Policies should also be checked by a qualified San Diego Coronavirus business insurance attorney to determine whether “property damage” is defined to include “loss of use” of tangible property that is not physically injured. Such “loss of use” coverage may apply to coronavirus losses. “Loss of use” coverage is not limited to loss of all possible uses and has been found to apply where a business has lost its right to a particular use of leased premises due to revocation of a conditional use permit, on the grounds that a lessee has a tangible property interest in leased premises and that loss of any significant use can constitute a loss of use. (Thee Sombrero v. Scottsdale Ins. Co. (2018) 28 Cal.App.5th 729.)

Business interruption coverage is also available under many business policies where a “civil authority” limits or prohibits access to insured premises. This coverage does not always require physical loss to the property and may provide another path to coverage while avoiding the property damage issue.

Contingent business interruption coverage may be available to some businesses for losses due to damage to the insured’s suppliers or damages impacting customers upon whom the insured business depends. Again, it is important to consider the language of the policy as the terms of such coverage vary widely.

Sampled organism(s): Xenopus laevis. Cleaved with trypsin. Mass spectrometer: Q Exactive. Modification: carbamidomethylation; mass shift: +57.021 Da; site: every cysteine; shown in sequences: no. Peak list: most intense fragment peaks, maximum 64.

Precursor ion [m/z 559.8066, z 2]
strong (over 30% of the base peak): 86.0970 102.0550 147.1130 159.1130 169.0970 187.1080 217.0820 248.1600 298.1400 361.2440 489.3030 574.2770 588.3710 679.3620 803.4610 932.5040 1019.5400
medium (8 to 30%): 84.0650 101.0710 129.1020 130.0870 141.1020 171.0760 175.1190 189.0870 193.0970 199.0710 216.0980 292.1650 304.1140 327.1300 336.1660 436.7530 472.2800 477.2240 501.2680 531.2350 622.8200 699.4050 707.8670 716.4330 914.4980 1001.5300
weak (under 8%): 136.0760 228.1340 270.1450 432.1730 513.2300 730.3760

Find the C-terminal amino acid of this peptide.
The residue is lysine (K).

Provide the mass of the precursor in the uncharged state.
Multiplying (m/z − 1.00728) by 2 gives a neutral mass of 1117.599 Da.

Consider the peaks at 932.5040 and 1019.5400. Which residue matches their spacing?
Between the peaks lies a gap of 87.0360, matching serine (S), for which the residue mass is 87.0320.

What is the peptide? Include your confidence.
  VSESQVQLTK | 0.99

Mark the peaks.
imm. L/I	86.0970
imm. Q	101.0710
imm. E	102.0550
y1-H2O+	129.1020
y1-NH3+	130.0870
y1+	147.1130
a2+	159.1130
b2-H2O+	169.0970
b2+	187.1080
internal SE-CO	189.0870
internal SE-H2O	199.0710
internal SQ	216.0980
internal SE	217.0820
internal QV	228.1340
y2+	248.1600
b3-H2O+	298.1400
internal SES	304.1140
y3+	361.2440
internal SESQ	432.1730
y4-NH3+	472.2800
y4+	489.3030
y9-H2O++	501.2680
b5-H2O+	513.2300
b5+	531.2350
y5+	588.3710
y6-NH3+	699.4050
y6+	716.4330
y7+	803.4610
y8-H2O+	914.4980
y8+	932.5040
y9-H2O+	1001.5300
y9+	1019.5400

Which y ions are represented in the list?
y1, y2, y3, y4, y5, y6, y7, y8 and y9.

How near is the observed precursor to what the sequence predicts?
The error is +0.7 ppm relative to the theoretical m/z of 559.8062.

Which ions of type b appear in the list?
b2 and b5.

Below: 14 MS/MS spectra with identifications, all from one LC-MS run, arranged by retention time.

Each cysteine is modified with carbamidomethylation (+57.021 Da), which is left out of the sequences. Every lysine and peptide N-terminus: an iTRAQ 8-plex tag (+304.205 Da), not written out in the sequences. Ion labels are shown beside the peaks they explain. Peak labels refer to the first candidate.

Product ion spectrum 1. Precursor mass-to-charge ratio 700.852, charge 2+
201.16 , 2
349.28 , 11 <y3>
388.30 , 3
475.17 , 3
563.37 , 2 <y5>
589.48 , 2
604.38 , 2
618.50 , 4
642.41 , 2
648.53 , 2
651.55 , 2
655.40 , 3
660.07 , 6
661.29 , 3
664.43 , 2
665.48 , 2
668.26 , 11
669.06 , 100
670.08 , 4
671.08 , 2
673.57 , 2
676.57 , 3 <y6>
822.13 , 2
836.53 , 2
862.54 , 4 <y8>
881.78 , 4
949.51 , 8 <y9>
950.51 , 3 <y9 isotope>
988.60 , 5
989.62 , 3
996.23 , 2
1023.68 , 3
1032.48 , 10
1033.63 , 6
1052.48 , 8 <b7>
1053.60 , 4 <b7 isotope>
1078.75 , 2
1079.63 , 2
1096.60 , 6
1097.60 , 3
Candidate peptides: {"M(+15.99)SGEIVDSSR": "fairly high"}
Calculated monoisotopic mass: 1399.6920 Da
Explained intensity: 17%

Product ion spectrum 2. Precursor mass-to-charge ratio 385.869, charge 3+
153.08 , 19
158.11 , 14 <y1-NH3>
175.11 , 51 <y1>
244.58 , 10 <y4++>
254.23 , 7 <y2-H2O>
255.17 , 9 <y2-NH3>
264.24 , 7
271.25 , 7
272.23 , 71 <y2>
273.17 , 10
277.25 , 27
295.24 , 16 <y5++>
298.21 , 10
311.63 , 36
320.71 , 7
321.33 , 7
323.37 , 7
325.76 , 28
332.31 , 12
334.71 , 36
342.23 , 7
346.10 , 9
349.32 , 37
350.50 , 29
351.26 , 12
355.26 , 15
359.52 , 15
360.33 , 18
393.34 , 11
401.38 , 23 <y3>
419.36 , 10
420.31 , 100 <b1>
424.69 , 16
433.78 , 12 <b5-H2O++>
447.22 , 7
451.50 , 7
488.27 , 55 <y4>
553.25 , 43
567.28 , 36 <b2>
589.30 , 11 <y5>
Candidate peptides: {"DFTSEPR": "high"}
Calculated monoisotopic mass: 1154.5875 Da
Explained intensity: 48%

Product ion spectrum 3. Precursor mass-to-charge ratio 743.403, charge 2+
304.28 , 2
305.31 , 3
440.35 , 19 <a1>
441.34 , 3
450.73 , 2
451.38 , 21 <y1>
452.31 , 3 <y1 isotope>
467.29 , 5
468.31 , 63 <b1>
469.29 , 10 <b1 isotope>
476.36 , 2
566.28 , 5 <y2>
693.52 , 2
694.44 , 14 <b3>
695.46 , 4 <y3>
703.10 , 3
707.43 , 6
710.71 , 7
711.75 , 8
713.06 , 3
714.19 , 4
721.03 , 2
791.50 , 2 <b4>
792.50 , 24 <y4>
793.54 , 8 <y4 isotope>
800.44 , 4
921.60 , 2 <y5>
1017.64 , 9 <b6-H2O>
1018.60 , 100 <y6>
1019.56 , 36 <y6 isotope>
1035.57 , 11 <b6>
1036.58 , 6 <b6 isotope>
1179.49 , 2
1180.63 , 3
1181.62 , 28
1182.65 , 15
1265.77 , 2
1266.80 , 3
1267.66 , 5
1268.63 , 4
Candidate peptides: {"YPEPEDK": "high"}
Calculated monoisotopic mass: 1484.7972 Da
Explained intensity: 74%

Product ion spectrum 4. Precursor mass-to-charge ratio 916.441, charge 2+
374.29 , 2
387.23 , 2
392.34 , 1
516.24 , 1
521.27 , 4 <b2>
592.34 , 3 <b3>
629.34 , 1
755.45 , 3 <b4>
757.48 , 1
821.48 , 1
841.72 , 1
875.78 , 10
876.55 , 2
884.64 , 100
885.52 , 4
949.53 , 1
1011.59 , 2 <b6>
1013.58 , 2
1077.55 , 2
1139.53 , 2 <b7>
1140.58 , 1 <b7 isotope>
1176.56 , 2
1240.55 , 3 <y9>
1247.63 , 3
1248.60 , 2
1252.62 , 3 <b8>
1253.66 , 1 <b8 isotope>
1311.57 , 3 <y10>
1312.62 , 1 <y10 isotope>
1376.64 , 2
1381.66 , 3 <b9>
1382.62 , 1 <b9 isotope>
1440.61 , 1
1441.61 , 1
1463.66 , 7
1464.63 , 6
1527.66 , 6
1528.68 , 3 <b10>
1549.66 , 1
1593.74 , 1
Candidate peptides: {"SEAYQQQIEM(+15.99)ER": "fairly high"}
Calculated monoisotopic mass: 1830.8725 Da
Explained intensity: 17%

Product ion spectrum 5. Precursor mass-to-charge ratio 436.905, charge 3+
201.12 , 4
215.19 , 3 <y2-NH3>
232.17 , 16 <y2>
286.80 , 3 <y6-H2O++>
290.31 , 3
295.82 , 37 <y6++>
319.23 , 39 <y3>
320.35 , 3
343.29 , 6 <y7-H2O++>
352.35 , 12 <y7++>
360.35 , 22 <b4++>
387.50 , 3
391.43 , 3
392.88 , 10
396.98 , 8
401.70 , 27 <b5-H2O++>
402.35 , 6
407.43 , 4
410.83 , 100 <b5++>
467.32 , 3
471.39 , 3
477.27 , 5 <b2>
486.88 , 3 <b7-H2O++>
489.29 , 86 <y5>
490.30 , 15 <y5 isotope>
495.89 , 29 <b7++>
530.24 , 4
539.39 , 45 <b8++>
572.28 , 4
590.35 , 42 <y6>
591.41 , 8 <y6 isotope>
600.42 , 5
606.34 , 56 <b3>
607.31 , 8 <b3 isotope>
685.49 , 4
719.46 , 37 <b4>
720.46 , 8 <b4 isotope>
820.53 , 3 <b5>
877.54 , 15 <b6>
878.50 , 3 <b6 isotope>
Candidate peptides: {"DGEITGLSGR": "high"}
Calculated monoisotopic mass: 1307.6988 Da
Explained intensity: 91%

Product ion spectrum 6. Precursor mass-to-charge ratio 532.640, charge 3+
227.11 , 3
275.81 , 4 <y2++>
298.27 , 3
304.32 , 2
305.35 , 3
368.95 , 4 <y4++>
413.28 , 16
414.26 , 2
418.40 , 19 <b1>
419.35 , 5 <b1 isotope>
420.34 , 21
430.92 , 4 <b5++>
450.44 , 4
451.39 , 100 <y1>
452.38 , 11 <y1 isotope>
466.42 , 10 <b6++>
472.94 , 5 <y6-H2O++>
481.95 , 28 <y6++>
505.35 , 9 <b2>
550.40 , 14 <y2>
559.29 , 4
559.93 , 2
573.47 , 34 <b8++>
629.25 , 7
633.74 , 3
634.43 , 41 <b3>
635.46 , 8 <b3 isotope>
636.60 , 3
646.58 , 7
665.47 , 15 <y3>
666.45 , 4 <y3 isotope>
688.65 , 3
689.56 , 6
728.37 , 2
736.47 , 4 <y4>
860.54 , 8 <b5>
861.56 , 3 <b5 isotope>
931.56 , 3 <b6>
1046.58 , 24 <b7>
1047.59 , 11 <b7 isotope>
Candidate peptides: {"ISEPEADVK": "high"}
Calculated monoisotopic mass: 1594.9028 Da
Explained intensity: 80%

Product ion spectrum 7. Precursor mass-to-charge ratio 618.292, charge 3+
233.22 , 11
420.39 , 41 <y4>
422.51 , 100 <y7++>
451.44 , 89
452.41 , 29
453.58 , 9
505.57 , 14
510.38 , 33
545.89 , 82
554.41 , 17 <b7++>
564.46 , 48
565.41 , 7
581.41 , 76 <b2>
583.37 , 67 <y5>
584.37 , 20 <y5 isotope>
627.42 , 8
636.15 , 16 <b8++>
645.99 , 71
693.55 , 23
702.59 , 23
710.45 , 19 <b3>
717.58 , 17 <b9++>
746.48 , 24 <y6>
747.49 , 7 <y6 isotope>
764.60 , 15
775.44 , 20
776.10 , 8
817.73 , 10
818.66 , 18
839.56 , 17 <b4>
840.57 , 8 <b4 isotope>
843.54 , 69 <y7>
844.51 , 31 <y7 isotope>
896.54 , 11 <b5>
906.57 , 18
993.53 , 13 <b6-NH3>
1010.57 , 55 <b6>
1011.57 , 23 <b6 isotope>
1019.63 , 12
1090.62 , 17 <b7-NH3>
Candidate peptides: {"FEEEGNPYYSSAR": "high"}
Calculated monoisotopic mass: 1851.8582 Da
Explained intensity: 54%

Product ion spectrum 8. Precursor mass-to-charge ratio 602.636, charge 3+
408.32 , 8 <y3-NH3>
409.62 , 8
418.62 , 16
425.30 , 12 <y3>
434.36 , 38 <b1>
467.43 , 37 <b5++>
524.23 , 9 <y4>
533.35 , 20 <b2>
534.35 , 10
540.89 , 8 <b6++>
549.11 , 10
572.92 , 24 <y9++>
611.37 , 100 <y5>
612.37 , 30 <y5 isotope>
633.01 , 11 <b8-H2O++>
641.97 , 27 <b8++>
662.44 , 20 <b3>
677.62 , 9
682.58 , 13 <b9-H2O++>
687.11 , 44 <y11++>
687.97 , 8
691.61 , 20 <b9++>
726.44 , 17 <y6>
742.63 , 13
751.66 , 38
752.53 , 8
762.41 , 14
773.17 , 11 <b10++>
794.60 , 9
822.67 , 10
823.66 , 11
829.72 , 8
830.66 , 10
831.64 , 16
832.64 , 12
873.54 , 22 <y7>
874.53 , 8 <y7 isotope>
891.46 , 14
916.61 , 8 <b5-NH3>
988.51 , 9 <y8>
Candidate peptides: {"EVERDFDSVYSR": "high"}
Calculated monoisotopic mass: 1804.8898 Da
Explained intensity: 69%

In addition to challenging coverage under the policy insuring agreement, insurers can be expected to cite exclusions to avoid coverage. However, the burden rests upon the insurer to phrase exceptions and exclusions in clear and unmistakable language and to establish that claims are specifically excluded. (MacKinnon v. Truck Ins. Exch., supra, 31 Cal.4th at p. 648.) Pollution exclusions should generally not apply as they are intended for losses “resulting from events commonly regarded as environmental pollution.” (Villa Los Alamos Homeowners Ass’n v. State Farm Gen. Ins. Co. (2011) 198 Cal.App.4th 522, 526.) Fungi and bacteria exclusions have been added to many policies, but will often not apply as the coronavirus is not a bacteria or fungus. Even recently added policy exclusions for viruses or pathogens must be carefully reviewed to determine whether they are limited to only the virus or the disease or defined broadly enough to exclude losses from both. Thus, some exclusions may apply to claims for damage caused by the novel coronavirus, but not the COVID-19 disease. Further, some of these exclusions are virus-specific and apply only to identified viruses such as Ebola.